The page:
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The Bookseller by Mark Pryor (2012)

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Purchased this as Whispersync through Book Gorilla.
Forget the summary; it skews the timeline.
Simply take Paris, American Embassy security chief on vacation,a good friend who is bookseller, rare books which are not what they seem, a reporter who is not what she seems, local cops who are not what they seem, an old friend who is CIA retired, and several murders. And be prepared to become addicted to Hugo Marsden's way of things (with plot twists).
Michael Prichard does a fine job of differentiating characters and adding snark.

My great disappointment is that there are no more of this series available on audio! ( )
  jetangen4571 | Feb 1, 2016 |
This book was just "meh." There had to be too much explanation at the end to tidy things up, instead of a wonderfully and intricately woven story that comes together naturally. It wasn't the worst book I've ever read but I've read much better. ( )
  jamaicanmecrazy | Dec 30, 2015 |
I liked it, but it's nothing special. The formula of the book is as old as it can get: Main protagonist has a friend in the CIA to make research easy, he meets a 'girl' that also has connections, and of course it clicked instantly btw them. At least there is no ticking clock to the investigation or I could swear I was reading a Dan Brown novel.

The hero of the book is likable, if unbelievable in his role. For a head of security for an embassy that once worked for the FBI, he sure seem to know nothing about security protocols and interrogations. You'll also probably guess the plot resolution before the end of the book.

But at least the story is interesting. A summer book, not much more. ( )
  kinwolf | Jul 6, 2015 |
I enjoyed The Bookseller for its window into Parisian life and for the background it provided of the bookstall owners. I've seen so many photographs of the bouquinistes, yet this is the first time I've read anything of their history. It was fascinating.

Unfortunately, the rest of the book wasn't on par with its insights into Paris and one of its institutions. Having deduced what was happening to the booksellers and why very early on, I wondered how long it would take Hugo Marston to put the pieces together. Too long, as it happens. Moreover, Marston himself never really clicked as a main character for me, and neither did his friend Tom Green. Both have promise, but both lacked that indefinable spark that would bring them to life.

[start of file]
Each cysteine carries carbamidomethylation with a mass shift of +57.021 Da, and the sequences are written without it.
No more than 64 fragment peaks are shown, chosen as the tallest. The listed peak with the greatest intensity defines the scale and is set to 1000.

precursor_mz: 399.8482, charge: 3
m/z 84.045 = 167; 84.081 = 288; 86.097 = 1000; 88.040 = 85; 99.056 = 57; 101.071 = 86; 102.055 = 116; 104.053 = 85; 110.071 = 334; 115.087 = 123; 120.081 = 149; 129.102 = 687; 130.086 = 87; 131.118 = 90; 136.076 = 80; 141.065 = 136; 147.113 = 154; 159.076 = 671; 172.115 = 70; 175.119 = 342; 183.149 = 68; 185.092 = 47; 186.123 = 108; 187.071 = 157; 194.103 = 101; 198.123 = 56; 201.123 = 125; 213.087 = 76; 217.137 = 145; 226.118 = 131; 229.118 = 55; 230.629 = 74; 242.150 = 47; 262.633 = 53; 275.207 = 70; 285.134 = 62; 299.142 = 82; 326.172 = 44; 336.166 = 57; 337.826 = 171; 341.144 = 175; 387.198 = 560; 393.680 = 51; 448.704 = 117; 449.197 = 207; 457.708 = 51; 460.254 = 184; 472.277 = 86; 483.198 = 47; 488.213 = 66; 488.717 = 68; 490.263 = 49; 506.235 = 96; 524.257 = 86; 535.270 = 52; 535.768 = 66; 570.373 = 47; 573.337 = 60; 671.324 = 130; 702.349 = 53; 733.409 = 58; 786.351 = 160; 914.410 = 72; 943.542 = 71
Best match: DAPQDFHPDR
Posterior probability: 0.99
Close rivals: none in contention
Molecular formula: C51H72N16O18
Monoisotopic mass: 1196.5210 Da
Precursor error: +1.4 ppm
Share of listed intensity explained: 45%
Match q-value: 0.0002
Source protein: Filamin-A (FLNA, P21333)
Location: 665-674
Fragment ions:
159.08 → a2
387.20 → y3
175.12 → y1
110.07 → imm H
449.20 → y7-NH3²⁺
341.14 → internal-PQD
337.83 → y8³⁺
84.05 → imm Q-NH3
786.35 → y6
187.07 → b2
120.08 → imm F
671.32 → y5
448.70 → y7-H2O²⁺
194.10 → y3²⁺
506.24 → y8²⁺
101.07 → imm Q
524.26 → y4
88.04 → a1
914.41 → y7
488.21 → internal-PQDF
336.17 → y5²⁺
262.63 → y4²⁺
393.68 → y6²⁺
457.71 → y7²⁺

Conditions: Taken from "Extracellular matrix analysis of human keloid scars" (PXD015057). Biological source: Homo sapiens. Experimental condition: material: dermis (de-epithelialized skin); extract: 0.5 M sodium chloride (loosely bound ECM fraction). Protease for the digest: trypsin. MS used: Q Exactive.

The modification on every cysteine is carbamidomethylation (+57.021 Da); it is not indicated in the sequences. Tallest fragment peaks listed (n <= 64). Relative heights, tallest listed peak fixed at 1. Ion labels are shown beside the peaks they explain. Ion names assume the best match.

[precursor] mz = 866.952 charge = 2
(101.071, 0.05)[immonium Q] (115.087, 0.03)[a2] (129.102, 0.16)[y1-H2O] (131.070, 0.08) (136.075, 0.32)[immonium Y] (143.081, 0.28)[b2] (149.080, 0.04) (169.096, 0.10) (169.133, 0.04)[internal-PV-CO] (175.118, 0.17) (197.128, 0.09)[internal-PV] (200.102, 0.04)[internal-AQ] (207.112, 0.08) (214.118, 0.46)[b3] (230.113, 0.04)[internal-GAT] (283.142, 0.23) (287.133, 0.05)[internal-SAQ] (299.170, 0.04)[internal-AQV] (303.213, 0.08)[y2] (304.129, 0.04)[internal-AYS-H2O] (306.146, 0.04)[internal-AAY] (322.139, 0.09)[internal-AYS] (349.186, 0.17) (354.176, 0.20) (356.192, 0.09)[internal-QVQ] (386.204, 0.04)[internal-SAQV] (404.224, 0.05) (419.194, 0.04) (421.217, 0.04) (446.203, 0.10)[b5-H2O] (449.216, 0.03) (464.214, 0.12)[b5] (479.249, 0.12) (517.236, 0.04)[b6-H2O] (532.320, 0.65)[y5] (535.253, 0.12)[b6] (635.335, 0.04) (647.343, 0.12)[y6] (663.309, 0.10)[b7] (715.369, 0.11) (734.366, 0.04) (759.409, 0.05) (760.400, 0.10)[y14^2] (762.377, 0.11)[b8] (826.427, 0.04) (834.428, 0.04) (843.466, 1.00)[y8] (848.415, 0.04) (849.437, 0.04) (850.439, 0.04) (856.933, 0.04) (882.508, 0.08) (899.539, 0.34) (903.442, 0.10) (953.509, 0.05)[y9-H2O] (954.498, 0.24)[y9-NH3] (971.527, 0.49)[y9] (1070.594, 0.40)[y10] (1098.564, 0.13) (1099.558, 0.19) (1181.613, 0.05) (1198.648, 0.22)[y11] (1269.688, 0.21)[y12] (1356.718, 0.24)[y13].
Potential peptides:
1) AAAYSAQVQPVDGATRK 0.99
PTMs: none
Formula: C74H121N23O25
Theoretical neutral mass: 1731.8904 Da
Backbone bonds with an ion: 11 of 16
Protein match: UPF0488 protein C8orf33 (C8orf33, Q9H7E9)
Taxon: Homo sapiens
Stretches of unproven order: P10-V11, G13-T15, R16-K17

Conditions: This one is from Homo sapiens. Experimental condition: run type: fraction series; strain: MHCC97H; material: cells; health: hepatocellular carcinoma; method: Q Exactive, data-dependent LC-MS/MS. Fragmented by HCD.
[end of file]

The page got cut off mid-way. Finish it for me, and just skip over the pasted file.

Now that I've said all that, I will say that this is a promising debut mystery, and I am more than willing to give the next book in the series a try. ( )
  cathyskye | Sep 12, 2014 |
This was a good one -- satisfying in that the sleuth and his colleagues are likable and the mystery gets resolved and the bad guys dealt with. The descriptions of Paris are nicely done, evocative but not intrusive. The story involves a former FBI guy who works security for the U.S. embassy in Paris. He collects books on a small scale and has befriended one of the many street booksellers who have shops along the Seine. His friend is kidnapped before his eyes, and in trying to rescue him, he uncovers many secrets and ultimately helps the Paris police solve a big case with many tentacles. His journalist girlfriend and his alcoholic buddy from FBI days are both well drawn. This was Pryor's first mystery in a series, and I hope to see these characters again. ( )
  Hanneri | May 18, 2014 |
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When his bookseller friend, a former Holocaust survivor and Nazi hunter, is kidnapped and other booksellers are murdered, Hugo Marston, head of security for the U.S. embassy in Paris, discovers a shocking conspiracy.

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